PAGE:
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Inside the delicious fruits of the prickly pear are seeds that contain oil carrying different types of fatty acids, phenols, nutrients such as vitamin E, phytosterols, and antioxidants. Several companies now extract prickly pear oil and sell it as skin care products suitable for all skin types, including acne-prone and dry skin.
Prickly pear oil is not an essential oil. Instead, it’s commonly used as a carrier oil to dilute more potent essential oils, or simply on its own to boost skin health.
What is prickly pear?
Prickly pear cacti, also called nopal and opuntia, grow across parts of the Americas, Australia, the Middle East, the Mediterranean, and the Caribbean islands.
While people have eaten the sweet pink fruits of this cactus for hundreds of years, prickly pears have only recently been touted as a superfood.
There isn’t a large body of research on prickly pear oil yet. However, early findings suggest the contents of prickly pear oil can indeed boost skin health across different skin types.
Some of the better-studied benefits of prickly pear oil include:
Antioxidant and antibacterial properties
Antioxidants are well known to prevent skin damage from sunlight, aging, and other stressors. Antibacterial substances are known to cleanse skin and stop acne breakouts.
Research has shown that prickly pear oil contains high levels of antioxidants and has antibacterial properties. This suggests it could be used to prevent skin damage and future breakouts.
An effective carrier oil
In another study, scientists combined prickly pear oil with vitamin A and applied the mixture to human and rat skin samples. They found that the fat content of prickly pear oil was highly effective at delivering vitamin A into the skin samples.
Vitamin A has well-studied skin benefits, but when used alone, it often causes skin irritation. The research concluded that prickly pear oil is a suitable and safe carrier for delivering other nutrients that can’t be directly applied to the skin, including vitamin A.
Research on the chemical properties of prickly pear oil also reveals that it contains a high content of linoleic acid. Linoleic acid helps the skin retain water, keeping it hydrated.
More research needs to be done to prove the hydrating effects of prickly pear oil. However, anecdotal evidence suggests that it’s highly effective at hydrating the skin by boosting the skin’s water-retaining properties.
Several reputable brands sell prickly pear oil. You can find this oil in health food shops and online. You should look for products labeled “100% pure prickly pear oil.” Products labeled “unrefined,” “cold-pressed,” “virgin,” and “organic” may be of higher quality than those that are not.
How to use prickly pear oil on its own
To use undiluted prickly pear oil, splash one to two drops of prickly pear oil into your hand, and gently rub the oil into your skin.
How to use prickly pear oil as a carrier
To use prickly pear oil as a carrier oil, mix the prickly pear oil with several drops of a selected essential oil. The amount of essential oil you add will determine the strength of the oil mixture. For example:
- Add 1 drop essential oil to 1 tsp. prickly pear oil to create a 1 percent essential oil solution.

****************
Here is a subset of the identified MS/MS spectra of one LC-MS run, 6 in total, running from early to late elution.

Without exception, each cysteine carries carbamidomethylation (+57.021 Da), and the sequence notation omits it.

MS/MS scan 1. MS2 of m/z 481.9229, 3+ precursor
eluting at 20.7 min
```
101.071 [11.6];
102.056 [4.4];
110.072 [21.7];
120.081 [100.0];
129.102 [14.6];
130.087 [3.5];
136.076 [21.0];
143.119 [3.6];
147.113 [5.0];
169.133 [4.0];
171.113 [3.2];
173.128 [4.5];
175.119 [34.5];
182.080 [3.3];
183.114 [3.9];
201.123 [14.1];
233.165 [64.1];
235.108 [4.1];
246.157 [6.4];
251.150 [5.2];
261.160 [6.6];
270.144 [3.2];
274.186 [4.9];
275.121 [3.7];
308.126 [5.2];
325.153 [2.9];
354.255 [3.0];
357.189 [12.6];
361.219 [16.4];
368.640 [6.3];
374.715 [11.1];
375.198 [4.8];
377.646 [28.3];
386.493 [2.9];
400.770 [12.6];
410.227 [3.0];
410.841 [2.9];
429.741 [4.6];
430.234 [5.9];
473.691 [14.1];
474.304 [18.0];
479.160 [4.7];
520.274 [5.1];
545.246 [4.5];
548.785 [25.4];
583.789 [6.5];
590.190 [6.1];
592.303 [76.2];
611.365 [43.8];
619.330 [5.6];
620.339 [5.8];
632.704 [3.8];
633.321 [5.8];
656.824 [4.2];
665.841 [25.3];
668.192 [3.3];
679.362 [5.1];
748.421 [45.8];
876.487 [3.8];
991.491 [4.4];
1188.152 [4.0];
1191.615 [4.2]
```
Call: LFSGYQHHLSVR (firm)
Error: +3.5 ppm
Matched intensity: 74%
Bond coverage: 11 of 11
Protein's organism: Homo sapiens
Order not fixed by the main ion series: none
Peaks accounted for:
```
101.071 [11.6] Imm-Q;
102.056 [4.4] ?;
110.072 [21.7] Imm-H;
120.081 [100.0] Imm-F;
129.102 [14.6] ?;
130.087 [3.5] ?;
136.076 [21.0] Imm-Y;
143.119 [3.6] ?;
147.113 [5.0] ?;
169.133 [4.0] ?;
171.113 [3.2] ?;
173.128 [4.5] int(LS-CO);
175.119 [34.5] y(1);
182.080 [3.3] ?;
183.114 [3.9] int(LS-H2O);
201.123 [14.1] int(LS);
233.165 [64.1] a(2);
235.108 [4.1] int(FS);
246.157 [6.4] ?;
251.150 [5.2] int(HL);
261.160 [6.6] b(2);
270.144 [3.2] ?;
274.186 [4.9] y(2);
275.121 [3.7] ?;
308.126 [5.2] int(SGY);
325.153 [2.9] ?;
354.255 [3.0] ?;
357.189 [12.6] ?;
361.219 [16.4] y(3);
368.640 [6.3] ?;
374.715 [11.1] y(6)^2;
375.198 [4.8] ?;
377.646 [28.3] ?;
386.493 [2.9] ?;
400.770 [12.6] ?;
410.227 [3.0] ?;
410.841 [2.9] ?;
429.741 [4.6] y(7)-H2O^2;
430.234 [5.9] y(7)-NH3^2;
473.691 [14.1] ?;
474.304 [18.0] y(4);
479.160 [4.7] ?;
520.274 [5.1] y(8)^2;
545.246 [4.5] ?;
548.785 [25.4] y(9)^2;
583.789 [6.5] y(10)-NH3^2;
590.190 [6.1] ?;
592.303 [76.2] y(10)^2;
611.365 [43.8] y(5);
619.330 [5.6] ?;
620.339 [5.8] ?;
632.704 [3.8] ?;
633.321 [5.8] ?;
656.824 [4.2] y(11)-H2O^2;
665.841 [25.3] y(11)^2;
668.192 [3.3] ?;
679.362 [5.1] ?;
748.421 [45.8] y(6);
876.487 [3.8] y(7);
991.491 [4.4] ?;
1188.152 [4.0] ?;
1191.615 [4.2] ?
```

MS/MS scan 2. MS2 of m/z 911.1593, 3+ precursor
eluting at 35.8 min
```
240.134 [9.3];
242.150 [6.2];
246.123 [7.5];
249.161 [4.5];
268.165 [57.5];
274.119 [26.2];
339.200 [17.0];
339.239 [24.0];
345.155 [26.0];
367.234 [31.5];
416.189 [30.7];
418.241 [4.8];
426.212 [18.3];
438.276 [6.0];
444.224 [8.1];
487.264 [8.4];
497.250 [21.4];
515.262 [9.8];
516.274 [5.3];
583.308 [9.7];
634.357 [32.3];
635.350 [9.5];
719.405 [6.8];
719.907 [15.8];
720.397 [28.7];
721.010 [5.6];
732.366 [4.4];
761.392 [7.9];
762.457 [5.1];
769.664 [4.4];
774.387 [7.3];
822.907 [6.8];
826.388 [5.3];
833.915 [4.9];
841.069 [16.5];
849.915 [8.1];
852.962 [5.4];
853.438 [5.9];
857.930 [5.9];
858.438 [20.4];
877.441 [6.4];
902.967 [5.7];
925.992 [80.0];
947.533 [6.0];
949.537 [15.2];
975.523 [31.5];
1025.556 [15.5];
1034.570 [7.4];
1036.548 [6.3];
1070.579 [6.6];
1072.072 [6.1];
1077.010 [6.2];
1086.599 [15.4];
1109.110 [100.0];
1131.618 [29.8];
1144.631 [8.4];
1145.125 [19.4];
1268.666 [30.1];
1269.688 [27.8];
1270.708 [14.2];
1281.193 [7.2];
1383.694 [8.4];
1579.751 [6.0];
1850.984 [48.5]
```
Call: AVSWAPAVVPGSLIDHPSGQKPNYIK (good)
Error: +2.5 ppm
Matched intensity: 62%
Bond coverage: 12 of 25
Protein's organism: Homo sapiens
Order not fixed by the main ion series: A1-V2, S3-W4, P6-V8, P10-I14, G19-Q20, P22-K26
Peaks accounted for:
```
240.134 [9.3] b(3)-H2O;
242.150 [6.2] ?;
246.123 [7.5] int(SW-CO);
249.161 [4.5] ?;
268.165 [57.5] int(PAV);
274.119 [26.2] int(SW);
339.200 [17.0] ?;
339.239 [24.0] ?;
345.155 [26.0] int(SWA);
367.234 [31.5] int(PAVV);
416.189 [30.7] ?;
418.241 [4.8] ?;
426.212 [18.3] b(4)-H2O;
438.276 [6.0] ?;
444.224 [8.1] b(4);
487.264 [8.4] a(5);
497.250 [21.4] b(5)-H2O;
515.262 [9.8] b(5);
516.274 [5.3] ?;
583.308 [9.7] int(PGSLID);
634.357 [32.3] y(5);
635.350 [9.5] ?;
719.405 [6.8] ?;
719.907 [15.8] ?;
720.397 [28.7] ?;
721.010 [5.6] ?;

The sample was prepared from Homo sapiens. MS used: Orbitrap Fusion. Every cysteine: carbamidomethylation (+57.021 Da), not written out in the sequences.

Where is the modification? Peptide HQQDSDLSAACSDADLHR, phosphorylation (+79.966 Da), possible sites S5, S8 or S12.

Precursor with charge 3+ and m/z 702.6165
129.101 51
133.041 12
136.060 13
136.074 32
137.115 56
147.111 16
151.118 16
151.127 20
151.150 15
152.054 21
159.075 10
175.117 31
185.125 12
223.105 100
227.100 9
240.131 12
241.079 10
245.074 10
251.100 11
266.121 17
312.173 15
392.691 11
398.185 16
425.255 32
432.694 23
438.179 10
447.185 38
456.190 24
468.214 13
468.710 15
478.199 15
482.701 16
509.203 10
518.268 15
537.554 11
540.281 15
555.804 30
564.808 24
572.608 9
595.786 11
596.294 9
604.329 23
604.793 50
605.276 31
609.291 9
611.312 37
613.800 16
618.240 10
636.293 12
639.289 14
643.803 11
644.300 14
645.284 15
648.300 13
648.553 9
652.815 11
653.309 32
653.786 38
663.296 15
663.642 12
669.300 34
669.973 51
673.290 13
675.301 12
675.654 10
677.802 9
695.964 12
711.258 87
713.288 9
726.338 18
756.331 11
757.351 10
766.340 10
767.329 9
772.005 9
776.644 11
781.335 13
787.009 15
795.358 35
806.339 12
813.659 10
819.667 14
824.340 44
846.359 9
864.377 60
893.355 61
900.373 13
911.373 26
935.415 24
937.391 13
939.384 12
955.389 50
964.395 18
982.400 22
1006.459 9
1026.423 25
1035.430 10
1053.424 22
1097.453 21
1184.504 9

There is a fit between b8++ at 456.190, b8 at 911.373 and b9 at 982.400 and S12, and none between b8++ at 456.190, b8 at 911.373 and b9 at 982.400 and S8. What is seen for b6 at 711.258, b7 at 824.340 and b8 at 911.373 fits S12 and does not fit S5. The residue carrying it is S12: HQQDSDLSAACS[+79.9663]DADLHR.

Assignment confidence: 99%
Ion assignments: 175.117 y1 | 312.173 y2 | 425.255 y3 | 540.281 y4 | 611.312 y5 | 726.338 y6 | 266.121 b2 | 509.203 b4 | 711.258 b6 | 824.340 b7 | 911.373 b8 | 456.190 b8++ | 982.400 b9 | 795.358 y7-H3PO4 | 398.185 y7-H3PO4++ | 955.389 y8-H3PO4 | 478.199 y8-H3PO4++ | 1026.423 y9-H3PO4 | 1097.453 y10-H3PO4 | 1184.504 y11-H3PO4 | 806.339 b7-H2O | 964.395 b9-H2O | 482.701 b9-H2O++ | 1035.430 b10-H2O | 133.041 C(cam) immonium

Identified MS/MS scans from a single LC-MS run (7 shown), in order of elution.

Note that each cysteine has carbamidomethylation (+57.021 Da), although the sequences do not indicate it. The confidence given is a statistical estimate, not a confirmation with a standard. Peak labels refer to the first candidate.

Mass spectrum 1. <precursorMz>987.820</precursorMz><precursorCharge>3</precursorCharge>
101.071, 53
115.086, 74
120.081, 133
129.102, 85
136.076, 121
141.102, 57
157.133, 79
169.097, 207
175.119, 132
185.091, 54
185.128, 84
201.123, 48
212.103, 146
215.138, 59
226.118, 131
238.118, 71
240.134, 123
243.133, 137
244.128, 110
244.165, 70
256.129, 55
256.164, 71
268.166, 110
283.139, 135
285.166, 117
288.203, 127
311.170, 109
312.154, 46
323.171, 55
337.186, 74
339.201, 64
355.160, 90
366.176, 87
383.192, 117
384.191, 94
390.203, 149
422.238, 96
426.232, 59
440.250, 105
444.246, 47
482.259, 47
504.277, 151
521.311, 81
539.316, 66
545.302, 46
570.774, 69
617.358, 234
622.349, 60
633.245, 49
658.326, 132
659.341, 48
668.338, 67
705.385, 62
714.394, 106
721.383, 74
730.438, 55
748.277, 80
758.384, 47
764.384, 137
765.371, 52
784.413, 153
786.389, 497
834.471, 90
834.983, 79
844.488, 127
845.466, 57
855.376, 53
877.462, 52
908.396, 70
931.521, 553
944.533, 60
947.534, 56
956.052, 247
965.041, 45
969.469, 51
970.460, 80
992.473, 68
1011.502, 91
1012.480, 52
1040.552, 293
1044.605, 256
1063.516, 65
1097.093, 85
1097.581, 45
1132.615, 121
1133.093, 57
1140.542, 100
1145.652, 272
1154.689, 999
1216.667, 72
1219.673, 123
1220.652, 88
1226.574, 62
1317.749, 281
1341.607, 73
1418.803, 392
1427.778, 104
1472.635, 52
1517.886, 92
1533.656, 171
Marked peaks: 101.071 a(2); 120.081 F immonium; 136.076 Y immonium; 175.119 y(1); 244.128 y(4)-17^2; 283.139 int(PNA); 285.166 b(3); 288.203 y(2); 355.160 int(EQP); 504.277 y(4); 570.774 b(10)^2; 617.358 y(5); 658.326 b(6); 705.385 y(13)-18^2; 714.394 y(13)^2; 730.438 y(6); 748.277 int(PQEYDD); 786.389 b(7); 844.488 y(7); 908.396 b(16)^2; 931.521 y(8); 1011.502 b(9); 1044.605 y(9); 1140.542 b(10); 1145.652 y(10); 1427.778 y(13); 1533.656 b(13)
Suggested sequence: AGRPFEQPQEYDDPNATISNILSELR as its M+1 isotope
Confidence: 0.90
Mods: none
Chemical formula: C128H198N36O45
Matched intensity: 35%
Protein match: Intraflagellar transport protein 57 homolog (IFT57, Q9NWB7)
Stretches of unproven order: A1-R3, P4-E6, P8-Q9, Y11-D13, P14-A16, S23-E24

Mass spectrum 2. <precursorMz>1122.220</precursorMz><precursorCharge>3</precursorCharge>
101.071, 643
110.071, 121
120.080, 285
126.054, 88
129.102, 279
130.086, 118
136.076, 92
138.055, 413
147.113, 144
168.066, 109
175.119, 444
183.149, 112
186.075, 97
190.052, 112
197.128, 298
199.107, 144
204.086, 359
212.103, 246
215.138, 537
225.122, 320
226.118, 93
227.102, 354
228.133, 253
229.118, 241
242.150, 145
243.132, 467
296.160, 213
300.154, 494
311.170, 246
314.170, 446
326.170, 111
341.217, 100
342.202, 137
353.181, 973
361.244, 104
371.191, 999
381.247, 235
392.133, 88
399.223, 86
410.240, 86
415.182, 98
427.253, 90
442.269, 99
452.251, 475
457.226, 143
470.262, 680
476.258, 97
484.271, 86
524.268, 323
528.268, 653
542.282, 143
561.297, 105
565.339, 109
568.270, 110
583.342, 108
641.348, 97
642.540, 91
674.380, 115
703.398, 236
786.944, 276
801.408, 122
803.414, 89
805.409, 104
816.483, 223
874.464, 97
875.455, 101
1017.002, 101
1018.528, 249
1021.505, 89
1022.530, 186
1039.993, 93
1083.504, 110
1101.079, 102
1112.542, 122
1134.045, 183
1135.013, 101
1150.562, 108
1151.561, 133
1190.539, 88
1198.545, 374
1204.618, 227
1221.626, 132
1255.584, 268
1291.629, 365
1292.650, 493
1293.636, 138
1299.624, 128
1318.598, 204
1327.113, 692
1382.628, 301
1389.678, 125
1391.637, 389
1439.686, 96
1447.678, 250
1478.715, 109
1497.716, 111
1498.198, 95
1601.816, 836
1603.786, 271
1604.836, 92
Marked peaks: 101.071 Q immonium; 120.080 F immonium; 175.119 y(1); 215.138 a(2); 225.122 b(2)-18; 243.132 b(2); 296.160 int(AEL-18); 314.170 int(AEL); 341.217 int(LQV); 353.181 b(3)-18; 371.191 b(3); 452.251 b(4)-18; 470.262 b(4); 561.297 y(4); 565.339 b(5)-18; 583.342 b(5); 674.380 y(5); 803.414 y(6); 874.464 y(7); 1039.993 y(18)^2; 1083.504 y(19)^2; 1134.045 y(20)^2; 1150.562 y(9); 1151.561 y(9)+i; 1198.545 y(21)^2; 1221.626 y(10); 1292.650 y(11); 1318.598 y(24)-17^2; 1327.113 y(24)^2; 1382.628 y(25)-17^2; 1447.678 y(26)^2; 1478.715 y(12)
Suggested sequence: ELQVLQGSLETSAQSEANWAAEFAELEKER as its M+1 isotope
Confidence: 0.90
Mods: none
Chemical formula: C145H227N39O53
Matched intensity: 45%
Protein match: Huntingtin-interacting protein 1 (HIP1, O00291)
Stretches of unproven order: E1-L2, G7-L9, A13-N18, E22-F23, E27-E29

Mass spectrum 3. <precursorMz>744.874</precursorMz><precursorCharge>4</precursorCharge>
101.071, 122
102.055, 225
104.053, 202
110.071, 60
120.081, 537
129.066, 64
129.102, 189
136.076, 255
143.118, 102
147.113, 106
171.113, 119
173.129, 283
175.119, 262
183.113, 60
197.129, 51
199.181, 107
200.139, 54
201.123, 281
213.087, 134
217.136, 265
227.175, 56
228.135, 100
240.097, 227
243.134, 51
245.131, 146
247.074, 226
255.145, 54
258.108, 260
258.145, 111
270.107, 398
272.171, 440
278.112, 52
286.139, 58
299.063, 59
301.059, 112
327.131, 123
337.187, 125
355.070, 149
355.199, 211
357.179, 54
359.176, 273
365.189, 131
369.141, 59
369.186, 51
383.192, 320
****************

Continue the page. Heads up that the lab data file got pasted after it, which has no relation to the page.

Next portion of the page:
- Add 2 drops essential oil to 1 tsp. prickly pear oil to create a 2 percent essential oil solution.
- Add 5 drops essential oil to 1 tsp. prickly pear oil to create a 5 percent essential oil solution.
To use prickly pear oil as a carrier oil, splash one to two drops of the mixture into your hands and gently rub into your skin.
How to store prickly pear oil
When not in use, prickly pear oil is best stored in your refrigerator. For best results, use it within 1 to 2 years of the purchase date, or by the expiration date printed on the label.
Prickly pear oil is generally safe for healthy people of all skin types and ages to use. If you have a known allergy to prickly pears or other fruits, you should avoid using this product.
If you have sensitive skin, do a patch test by applying a small amount of undiluted prickly pear oil to your wrist, then wait 24 hours. If you have a bad reaction within this time frame, don’t use this oil.
If you’ve browsed the selection of prickly pear oils that are available, you might have noticed their high price point. It takes a lot of prickly pear seeds to produce prickly pear oil, so it tends to be on the pricier side. That’s one consideration to make before incorporating it into your daily skin care regimen.
If you’ve decided prickly pear oil isn’t for you and you’d like to find a natural oil with some of the same properties, here are some other options:
- coconut oil, which is antibacterial and ultra hydrating
- argan oil, which is a great everyday moisturizer, even for those with acne-prone skin
- rosehip seed oil, which is hydrating and prevents skin damage
- marula oil, which is antibacterial and prevents skin damage while hydrating the skin
- jojoba oil, which helps fight acne, moisturizes, and protects the skin from sun damage
Prickly pear oil contains many healthful compounds known to have hydrating, antibacterial, and antioxidant properties. Research suggests that the contents of prickly pear oil can reduce skin inflammation, as well as prevent skin damage and acne.
There are no risks to using prickly pear oil undiluted or as a carrier for other essential oils. However, if you find prickly pear oil isn’t for you, there are several other natural oils you could use as alternatives.